Buildings use almost 50% of the UK’s energy – and about 20% of this is wasted unnecessarily, according to the Chartered Institute of Building Services Engineers maybe it is time to evaluate your business energy usage.
Find out how you and your employees can give your usage a spring clean to reduce your consumption and energy bills – bought to you by Total Gas & Power.
Total Gas & Power only supply energy to businesses and are the UK’s largest business gas supplier (Cornwall Energy, Nov 2015). They’ve recently created a new range of gas and electricity products specifically for SMEs, each with its own unique individuality – just like your business.
Screensavers do not reduce energy usage. Most computers and display screens allow a specified time delay before powering down automatically. This will generally increase equipment life, reduce power consumption, reduce office heat gain and should not affect computer networks.
Check energy ratings when considering what equipment to buy for your business. Cheaper equipment can be a false economy as upfront savings are offset by high running costs.
Photocopiers, printers and hot drink vending machines include heaters to keep the appliance near operating level to save time. An inexpensive time switch to shut the machines down overnight can significantly reduce energy use, yet leave the machines ready to use in office hours.
Maximise the use of daylight in your building. This can easily be achieved by cleaning windows and skylights regularly.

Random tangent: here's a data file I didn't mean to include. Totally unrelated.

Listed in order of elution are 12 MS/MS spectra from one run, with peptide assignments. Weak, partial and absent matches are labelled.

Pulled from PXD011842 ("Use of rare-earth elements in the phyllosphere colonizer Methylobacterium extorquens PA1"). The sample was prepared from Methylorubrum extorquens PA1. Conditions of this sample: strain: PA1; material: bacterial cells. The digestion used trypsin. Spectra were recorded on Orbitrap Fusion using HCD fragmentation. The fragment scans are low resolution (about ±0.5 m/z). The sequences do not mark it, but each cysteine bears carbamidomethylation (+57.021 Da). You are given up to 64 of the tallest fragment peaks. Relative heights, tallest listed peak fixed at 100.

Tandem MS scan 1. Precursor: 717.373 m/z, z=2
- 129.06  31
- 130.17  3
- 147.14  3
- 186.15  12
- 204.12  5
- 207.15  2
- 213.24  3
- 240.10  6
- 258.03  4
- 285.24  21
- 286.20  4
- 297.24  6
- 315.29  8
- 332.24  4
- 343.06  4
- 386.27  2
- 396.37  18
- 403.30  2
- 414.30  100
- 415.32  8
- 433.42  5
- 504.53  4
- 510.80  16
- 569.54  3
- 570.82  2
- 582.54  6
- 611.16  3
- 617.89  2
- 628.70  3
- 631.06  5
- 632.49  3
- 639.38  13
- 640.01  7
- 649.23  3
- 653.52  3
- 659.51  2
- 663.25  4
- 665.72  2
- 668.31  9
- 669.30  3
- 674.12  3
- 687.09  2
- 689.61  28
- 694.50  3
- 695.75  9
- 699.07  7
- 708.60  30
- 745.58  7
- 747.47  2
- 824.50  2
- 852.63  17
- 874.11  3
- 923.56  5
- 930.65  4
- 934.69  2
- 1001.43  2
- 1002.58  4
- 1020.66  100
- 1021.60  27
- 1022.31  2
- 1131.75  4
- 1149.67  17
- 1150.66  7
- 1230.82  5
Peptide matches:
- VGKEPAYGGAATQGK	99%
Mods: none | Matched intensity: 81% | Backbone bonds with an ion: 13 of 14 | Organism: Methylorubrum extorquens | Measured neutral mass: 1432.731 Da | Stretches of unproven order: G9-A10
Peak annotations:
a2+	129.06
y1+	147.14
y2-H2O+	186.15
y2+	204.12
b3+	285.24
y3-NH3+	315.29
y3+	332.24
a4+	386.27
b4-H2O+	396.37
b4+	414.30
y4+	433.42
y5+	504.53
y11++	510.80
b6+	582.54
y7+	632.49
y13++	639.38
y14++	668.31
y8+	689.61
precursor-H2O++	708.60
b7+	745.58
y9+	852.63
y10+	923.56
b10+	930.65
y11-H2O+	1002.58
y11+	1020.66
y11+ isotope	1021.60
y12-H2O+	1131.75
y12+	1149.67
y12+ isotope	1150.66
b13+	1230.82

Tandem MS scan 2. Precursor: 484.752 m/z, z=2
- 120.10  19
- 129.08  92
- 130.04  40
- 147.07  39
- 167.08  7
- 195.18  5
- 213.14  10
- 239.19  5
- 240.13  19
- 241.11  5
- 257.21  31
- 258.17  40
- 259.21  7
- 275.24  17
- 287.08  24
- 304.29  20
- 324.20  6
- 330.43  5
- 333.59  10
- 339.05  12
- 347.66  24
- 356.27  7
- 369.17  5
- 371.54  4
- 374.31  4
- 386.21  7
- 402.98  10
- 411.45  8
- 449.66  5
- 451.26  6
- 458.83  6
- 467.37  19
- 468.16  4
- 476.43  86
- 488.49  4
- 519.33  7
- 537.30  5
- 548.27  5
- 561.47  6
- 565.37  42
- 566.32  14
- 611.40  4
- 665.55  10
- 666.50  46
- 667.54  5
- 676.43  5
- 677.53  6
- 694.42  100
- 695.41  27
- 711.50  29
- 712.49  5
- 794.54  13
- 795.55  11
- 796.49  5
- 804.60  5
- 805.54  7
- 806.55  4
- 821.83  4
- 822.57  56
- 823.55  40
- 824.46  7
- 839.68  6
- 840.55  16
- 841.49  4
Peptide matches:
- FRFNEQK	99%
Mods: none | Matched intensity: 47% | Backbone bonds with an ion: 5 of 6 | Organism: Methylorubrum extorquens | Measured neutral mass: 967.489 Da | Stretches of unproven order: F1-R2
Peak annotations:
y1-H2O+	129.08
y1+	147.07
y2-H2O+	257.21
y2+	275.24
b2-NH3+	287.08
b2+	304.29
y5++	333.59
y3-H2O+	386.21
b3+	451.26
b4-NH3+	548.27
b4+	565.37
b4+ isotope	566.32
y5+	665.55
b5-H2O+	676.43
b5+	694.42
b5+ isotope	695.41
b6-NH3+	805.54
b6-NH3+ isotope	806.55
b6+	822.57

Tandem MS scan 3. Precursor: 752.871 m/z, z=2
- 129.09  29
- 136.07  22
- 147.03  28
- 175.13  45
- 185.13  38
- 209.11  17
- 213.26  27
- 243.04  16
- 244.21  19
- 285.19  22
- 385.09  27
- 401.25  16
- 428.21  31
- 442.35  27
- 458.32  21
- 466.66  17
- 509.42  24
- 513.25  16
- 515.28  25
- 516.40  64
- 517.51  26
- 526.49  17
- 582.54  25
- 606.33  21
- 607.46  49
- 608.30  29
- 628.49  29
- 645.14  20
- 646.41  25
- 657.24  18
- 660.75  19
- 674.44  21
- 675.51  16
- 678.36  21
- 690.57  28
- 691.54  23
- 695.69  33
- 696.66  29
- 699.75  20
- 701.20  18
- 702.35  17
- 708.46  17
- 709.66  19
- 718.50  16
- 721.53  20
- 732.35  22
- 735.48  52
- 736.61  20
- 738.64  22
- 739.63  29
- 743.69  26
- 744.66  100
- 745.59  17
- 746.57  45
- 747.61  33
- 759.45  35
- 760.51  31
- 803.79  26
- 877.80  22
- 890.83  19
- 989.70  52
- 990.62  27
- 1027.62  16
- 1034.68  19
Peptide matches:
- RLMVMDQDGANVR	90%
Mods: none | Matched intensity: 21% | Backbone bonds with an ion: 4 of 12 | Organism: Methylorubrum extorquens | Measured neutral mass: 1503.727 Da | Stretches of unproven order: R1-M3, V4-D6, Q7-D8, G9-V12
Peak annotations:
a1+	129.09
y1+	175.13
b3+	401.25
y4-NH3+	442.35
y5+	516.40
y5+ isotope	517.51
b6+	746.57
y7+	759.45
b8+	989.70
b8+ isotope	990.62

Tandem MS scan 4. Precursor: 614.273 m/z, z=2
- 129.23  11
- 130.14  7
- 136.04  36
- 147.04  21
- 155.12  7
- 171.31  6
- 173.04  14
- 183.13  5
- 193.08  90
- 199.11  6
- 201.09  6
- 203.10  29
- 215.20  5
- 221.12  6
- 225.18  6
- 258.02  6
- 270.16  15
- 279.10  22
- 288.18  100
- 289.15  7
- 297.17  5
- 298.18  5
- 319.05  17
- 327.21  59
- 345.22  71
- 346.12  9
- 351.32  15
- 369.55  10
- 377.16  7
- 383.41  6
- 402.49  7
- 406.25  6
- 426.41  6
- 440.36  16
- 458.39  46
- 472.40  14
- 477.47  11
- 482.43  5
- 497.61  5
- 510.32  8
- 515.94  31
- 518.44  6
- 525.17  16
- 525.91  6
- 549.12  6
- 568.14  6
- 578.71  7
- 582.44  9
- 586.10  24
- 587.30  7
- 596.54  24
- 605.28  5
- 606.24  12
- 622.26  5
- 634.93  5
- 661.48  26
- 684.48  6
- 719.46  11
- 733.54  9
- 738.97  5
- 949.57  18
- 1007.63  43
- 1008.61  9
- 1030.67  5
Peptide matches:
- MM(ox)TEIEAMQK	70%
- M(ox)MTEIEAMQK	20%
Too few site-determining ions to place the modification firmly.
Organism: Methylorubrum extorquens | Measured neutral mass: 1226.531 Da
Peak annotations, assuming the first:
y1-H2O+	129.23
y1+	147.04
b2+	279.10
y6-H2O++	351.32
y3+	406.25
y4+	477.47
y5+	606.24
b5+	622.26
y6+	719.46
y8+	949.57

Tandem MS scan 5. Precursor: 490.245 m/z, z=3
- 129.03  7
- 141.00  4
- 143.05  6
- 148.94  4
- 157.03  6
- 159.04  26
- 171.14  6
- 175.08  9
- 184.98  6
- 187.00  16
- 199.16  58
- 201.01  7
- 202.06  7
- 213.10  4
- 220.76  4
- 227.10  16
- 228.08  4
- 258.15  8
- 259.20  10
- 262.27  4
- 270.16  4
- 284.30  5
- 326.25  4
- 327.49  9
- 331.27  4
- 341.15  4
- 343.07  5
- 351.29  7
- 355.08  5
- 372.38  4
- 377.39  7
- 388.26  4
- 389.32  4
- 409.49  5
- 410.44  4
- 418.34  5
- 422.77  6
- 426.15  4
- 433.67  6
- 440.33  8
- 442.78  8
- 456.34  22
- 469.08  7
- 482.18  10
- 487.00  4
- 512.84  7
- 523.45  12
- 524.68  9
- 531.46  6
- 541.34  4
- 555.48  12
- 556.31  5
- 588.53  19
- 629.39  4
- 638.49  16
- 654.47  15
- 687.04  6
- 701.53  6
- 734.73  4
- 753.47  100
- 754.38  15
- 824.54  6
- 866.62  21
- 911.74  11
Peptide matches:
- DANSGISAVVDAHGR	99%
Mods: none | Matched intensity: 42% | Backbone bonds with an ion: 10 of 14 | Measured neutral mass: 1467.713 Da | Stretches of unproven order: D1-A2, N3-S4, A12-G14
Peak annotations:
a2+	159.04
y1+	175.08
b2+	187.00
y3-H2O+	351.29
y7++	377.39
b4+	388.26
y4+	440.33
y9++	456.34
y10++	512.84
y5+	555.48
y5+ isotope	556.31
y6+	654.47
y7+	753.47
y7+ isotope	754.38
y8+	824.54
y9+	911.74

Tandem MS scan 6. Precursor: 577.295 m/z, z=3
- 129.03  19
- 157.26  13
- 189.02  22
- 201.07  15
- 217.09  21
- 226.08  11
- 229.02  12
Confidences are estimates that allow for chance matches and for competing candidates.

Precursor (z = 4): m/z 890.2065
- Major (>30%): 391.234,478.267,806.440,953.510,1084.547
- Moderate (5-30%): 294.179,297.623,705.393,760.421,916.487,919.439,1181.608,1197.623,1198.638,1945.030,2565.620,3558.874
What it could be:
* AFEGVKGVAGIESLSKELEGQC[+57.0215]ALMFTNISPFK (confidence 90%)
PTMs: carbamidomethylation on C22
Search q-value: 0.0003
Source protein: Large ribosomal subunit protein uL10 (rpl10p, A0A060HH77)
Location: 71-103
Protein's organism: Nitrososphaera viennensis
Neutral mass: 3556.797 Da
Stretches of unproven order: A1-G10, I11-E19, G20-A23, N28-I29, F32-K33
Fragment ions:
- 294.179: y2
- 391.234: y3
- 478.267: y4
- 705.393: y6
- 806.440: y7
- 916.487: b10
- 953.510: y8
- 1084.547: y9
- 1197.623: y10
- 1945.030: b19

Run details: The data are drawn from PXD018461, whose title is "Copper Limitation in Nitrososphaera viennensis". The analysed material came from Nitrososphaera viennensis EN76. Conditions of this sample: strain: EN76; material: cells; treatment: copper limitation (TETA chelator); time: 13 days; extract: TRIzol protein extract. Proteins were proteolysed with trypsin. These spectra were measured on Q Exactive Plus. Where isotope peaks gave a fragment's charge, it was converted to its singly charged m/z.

Replace inefficient lighting with modern, energy efficient alternatives, e.g. replace T12 and T8 lamps with energy efficient T5 linear fluorescent or LED lamps.
Have lighting levels checked – are they inappropriately high for the task? Local task lighting may reduce glare and energy use. It may also be possible to remove some of your light fittings and still achieve the light levels you need.
According to the Carbon Trust, heating costs rise by about 8% for each 1ºC of overheating. Check space heating controls and thermostat temperatures regularly. Good practice suggests temperatures are 16°C for warehousing, 16–18°C for light manufacturing and 19–20°C for offices.
Spaces with high ceilings can suffer high temperatures at high level, known as stratification, particularly with warm air heaters. Fitting ceiling fans can help de-stratify the air, reducing roof heat losses and improving comfort.
Seal doors and windows by using inexpensive self-adhesive draught excluders or brush strips to reduce air infiltration.
Entrance doors can add substantially to heat loss and ensure external doors have automatic closures. At busy doorways, consider fitting a draught lobby or porch.
Plastic strip curtains reduce heat loss and create a visual security barrier at loading bays and service doors, yet still allow easy access. Rapid roller shutters reduce loading bay heat loss by automatically opening and shutting using presence detectors, causing little inconvenience to deliveries.
So, now you’re armed with these pointers, perhaps appoint an ‘energy champion’ to develop energy saving initiatives and set reduction targets. You can then start to measure, review and hopefully see your energy bills falling.